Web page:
Cars not normally equipped with navigation can now mirror Waze or Google Maps.
With a North American market share split about 50/50 for all intents and purposes, it’s safe to say that just about anybody who wants to pair a phone to their car is using either an Apple or Android-based device. For the last three to four years, automakers have been steadily adopting a common approach to pairing smartphone connectivity to a car’s infotainment system. Apple CarPlay and Android Auto are two software suites that aim to provide a plug-and-play environment for mirroring navigation, phone calls, music streaming, and messaging in an easy-to-use standard user interface. Mazda Canada is beginning to include this technology throughout their model range, and arranged for our long term 2019 Mazda MX-5 GS-P to be retrofitted for our review.
There have definitely been other schools of thought on how to do smartphone connectivity, among them including automaker-specific proprietary setups. Like the VHS versus Betamax or Blu-ray versus HD DVD wars, multiple formats make it to the market around the same time, but only one emerges victorious. In today’s case, it’s the Apple and Android offerings. Whether it’s a $10,000 subcompact city car or a $200,000 luxury barge, consumers are starting to demand CarPlay and Auto as standard equipment.
Where the systems can differ, however, is in each automaker’s input interface. Whether it’s new Mazdas that get the systems from the factory, or older cars that get retrofitted, Apple CarPlay and Android Auto need to work through the existing Mazda HMI Commander control-wheel and touch screen interface. For those who don’t have the system already installed on a new car, Mazda Canada is charging approximately $443 (before taxes or other dealer fees) for the privilege. It’s compatible with most Mazda vehicles 2015 and newer. The retrofit itself involves updating the vehicle’s software, and changing out the USB port hardware for something more suitable for data transmission. Check with your dealer for compatible models.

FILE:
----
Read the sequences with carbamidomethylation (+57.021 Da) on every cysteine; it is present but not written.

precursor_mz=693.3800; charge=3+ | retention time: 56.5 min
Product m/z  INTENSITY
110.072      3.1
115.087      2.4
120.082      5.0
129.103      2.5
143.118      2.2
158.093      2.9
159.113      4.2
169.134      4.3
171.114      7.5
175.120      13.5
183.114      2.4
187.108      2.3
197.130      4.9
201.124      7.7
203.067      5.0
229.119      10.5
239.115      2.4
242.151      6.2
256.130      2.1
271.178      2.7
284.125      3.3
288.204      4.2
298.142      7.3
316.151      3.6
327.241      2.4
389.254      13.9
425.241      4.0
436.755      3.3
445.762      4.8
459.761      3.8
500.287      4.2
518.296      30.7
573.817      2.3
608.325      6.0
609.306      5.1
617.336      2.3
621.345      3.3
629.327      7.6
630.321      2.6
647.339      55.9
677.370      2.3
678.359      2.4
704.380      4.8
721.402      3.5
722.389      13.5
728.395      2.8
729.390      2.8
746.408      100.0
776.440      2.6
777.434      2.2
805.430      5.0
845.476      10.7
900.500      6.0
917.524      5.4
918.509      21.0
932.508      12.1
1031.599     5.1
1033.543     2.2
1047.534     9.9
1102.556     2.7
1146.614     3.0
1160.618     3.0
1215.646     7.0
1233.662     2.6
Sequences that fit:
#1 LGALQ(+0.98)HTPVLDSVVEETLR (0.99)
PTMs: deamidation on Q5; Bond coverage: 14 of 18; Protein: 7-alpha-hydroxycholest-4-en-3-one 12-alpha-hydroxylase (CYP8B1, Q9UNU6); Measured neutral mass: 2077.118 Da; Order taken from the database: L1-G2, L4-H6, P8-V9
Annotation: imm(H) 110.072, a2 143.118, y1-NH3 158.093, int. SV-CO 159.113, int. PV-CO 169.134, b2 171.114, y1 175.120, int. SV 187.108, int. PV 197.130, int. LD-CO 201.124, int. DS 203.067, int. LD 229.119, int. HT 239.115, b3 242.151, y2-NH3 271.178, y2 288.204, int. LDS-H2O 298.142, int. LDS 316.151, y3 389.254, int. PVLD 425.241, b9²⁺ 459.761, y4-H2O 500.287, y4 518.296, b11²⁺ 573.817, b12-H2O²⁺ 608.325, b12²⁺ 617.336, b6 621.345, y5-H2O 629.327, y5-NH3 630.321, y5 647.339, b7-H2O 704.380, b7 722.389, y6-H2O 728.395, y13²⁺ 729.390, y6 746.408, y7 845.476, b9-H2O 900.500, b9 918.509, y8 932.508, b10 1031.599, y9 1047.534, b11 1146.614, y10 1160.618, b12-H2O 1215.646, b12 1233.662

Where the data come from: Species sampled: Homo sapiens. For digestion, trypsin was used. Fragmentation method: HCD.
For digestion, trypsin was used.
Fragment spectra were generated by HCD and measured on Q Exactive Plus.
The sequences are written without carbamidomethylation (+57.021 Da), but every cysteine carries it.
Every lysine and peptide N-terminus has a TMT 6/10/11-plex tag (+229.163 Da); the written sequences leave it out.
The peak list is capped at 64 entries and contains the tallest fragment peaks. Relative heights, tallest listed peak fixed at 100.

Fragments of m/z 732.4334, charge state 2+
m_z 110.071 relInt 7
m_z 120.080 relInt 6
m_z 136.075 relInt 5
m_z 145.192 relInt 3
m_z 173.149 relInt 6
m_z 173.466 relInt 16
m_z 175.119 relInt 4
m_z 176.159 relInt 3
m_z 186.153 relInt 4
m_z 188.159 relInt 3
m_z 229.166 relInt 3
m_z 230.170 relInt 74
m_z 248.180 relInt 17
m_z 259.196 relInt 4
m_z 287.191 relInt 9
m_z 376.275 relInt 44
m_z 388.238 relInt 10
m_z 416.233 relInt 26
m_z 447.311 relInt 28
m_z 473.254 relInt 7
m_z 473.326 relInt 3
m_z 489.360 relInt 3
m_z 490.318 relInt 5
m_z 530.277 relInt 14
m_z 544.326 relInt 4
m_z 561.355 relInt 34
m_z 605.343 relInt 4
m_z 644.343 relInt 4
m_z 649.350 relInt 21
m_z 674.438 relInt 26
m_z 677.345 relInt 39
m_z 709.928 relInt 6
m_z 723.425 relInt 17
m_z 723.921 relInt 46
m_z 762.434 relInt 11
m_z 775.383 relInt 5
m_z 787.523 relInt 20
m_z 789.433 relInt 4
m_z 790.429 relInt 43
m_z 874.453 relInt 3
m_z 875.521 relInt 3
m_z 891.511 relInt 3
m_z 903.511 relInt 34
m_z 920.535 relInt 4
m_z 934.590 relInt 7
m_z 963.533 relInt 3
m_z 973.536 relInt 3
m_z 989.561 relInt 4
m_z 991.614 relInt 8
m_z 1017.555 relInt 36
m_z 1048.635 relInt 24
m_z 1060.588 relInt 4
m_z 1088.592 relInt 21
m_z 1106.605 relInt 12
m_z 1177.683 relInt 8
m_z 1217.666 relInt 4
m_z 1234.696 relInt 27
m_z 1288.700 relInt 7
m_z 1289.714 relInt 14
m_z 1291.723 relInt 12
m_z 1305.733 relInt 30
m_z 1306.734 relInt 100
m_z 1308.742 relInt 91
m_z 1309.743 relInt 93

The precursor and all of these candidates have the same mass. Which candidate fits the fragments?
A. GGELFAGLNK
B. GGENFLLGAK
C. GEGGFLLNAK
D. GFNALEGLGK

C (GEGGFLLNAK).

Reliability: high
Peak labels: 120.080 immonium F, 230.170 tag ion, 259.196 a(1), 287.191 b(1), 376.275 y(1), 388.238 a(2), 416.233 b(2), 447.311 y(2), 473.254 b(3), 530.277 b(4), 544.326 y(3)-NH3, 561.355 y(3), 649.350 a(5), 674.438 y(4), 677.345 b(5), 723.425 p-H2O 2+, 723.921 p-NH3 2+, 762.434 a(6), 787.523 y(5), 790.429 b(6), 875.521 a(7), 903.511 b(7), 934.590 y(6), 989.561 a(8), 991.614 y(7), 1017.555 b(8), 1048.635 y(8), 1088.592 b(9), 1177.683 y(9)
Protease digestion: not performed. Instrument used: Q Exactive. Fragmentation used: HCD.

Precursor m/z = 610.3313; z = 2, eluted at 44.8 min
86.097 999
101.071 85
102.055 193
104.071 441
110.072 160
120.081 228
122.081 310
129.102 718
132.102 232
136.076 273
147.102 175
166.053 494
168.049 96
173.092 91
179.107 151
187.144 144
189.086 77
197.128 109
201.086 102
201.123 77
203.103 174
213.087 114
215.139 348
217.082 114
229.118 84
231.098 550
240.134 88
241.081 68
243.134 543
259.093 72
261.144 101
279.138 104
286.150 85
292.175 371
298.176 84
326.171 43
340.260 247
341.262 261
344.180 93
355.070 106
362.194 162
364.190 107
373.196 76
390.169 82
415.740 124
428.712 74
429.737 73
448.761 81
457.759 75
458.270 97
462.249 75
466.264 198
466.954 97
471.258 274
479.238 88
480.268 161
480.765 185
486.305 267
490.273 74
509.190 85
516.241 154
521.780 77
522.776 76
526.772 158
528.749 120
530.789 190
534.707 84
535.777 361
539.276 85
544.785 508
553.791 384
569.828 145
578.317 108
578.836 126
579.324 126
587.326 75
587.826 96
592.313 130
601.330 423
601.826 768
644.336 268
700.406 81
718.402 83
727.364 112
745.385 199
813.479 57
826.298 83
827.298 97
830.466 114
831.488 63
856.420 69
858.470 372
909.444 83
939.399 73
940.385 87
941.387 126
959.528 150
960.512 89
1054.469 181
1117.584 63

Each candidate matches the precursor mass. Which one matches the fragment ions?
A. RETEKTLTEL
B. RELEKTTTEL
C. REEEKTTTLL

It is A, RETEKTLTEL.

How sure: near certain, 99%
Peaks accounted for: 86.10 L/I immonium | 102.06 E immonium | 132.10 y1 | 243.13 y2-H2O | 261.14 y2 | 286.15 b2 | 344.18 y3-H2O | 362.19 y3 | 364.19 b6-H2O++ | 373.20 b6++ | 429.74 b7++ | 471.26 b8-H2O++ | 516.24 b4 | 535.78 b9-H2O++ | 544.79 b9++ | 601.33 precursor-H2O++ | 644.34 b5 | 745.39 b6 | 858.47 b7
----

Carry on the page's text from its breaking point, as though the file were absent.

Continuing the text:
Apple CarPlay users have the option of using the touch screen when the vehicle is stationary, but when moving, only the HMI Commander control wheel can be used. For Android Auto, there is no touch screen functionality at all – it’s control wheel only. Being forced to use the control wheel on an interface primary designed to be touched has a fairly steep learning curve, but after a week of testing, muscle memory took over and anyone who’s even remotely tech savvy should get used to it. It’s also worth noting that the revised USB port that gets installed for your $443 isn’t the most powerful, and while it’s enough for a steady supply of juice, you may find that your phone charges relatively slowly when connected to the car.
One of the biggest perks is that cars not normally equipped with navigation can now mirror Waze or Google Maps, and Spotify music streaming can be controlled through the car through a snazzy looking interface. Google voice and Apple’s Siri voice input are both integrated into the car, and can control navigation, music, and communication functions at the touch of a button. SMS, WhatsApp, Facebook Messenger, and Google Hangouts messaging apps (among others) are all compatible through Android Auto, and show toast notifications as messages come in. Tapping on the notification reads the message out through the speakers, and voice commands allow users to reply using voice to text prompts.
With all of the advantages and drawbacks, having the interfaces available greatly enhances the infotainment experience overall, and generally reduces the impact of driver distraction. It is important to note that Android Auto and Apple CarPlay do not entirely eliminate distraction in the vehicle, and it should be used responsibly when the vehicle is not in motion. In addition, drivers should check with their local laws and ensure that using the systems at any point while driving doesn’t contravene distracted driving laws.
Bottom line – is it worth it? For the most part, yes.